How to Go Beyond the Book and Engage Readers with Your Author Brand

by Ron Vitale

I would like to welcome guest blogger Dana Sitar to my blog. Dana is a freelance blogger and author of A Writer’s Bucket List: 99 things to do for inspiration, education, and experience before your writing kicks the bucket. In the following post, she's shared some great ideas for writers looking to engage readers in this ever-changing publishing world. Let's read on and I do hope you enjoy her post!

Regardless of whether you’re a novelist or a non-fiction author, when you share a book with readers, it becomes much more than just a single book.

A book can be the central piece that represents your brand as an author.

Your book will catch readers’ attention much more quickly than you as an author will. To many readers, your book is who you are, how they identify you, why they pay attention to anything else you do. That’s okay -- just make sure the book represents you the way you want to be represented, and use the attention it gets to your advantage. For example, you might be able to easily get readers interested in a book titled 12 Quick and Easy Ways to Make Money Online. But if your brand is actually focused on writing and publishing fiction, that book will send the wrong message and attract the wrong readers. Write the book that appeals to the readers you want, and figure out how to draw those readers to it.

Rather than build a community of followers and try to sell them your book, build a community around your book.

You don’t have to wait until you write the book to do this! In fact, you shouldn’t wait. Once your book is in production, begin building your audience around it. You can do that blatantly -- for example, by sharing your process with readers, posting samples of the story, revealing the cover, etc. Or, you can do it subtly, by shaping your brand around the central idea of the book and drawing readers into that. Choose what works best for you, but in general, I recommend the blatant approach for fiction and the subtle, brand-based approach for non-fiction.

How to use your book as a catalyst to engage readers with your brand

1. Create action prompts based on the book. Whether your book is fiction or non-fiction, figure out what your readers love (or will love) about it, and take that beyond the book. Create activities, discussion, or games around it. For A Writer’s Bucket List, one thing readers say repeatedly is that they love how the book prompts them to try something new when they need motivation or inspiration. To that end, I created A Writer’s Bucket List Action Team, a writers group where we discuss the tasks in the book, and members get an action step every week to work toward crossing items off the list. We’ve also got a monthly Twitter chat to discuss various aspects of the writing life.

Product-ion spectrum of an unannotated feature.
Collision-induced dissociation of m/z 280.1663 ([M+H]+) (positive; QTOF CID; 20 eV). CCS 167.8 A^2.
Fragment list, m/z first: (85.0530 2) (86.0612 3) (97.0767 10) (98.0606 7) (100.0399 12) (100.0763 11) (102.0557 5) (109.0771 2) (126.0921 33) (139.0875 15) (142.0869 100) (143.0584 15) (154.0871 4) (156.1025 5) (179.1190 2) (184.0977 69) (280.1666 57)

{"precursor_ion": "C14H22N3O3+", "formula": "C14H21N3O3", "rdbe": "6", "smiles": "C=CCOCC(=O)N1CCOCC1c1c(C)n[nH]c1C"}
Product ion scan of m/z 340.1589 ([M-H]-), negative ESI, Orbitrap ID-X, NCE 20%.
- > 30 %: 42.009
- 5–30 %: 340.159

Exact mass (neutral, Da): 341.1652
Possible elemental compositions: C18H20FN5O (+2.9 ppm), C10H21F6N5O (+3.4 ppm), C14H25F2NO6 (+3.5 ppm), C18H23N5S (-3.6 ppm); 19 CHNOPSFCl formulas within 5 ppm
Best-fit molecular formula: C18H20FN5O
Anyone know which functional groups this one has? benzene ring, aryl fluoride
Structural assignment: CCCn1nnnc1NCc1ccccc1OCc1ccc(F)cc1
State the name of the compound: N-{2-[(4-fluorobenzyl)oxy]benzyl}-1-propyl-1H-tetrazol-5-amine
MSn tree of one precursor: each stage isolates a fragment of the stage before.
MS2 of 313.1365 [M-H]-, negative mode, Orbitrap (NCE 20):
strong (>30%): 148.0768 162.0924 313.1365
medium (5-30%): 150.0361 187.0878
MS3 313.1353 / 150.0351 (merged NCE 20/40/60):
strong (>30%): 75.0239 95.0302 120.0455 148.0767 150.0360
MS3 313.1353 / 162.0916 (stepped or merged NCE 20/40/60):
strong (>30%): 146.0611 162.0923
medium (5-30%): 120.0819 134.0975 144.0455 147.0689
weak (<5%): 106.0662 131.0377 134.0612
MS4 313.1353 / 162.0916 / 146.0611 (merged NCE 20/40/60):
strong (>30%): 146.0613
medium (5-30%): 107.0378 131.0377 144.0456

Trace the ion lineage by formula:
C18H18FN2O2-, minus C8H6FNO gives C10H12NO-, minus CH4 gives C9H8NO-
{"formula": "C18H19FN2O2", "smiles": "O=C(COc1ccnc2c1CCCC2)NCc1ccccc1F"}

2. Engage readers with your main characters and themes through social media. If your book is fiction, you can pull out non-fiction themes to guide discussion groups and activities. Or you can engage readers with the main characters through social media! Make them speak through your Twitter feed and Facebook page, and create related boards on Pinterest for readers to get to know them. For non-fiction, ask questions to get readers talking about the information and issues in the book. For example, I draw on the “forge your own path” theme in A Writer’s Bucket List to engage readers on Facebook and Twitter with questions like, “What’s the biggest barrier you face to following your writing dreams?”

3. Make your book the central theme of your blog. Through your author blog, share your process, your successes, lessons learned, and updates on the publishing and writing process. You can also share excerpts from your work-in-progress to tease readers with your upcoming book. Or, like I’m preparing to do with A Writer’s Bucket List, launch a blog on the theme of your non-fiction book. Use blog posts and conversation with readers to expand on the ideas introduced in your book.

4. Go beyond the book; build a brand. Few authors make their living as authors. The income from books, even when it’s steady, is usually too low. If you want to make money as a career author, you’ll probably have to find other ways to expand on the themes in your book. You can be hired by others as a speaker, teacher, or consultant. You can build a business around your book by creating webinars (or old-fashioned live seminars and workshops) and courses on the topic, or selling related products like workbooks. If you’re a fiction author, your focus may be on helping others write fiction -- offer your services as a publishing coach, teach writing classes and workshops, etc. Or, maybe you can build a brand around the real-life issues in your book -- like one of my favorites, Jody Lamb, has done with her YA novel Easter Ann Peters’ Operation Cool and the issue of alcoholism in the family.

Use your book to launch your career as an author.

Some writers will spend their whole lives perfecting just one book, writing, polishing, and publishing it, and praying it succeeds. That’s a lot of pressure on a book! Think of your book as an important piece in your brand, rather than the be-all and end-all of your writing dreams, and you can launch a rich writing career that does far more than offer just a bit of entertainment or information for a few readers.  

About the Author

Dana Sitar is a freelance blogger and author of A Writer’s Bucket List: 99 things to do for inspiration, education, and experience before your writing kicks the bucket. Buy the book for Kindle this week, and get a bonus bundle of 6 free ebooks for writers!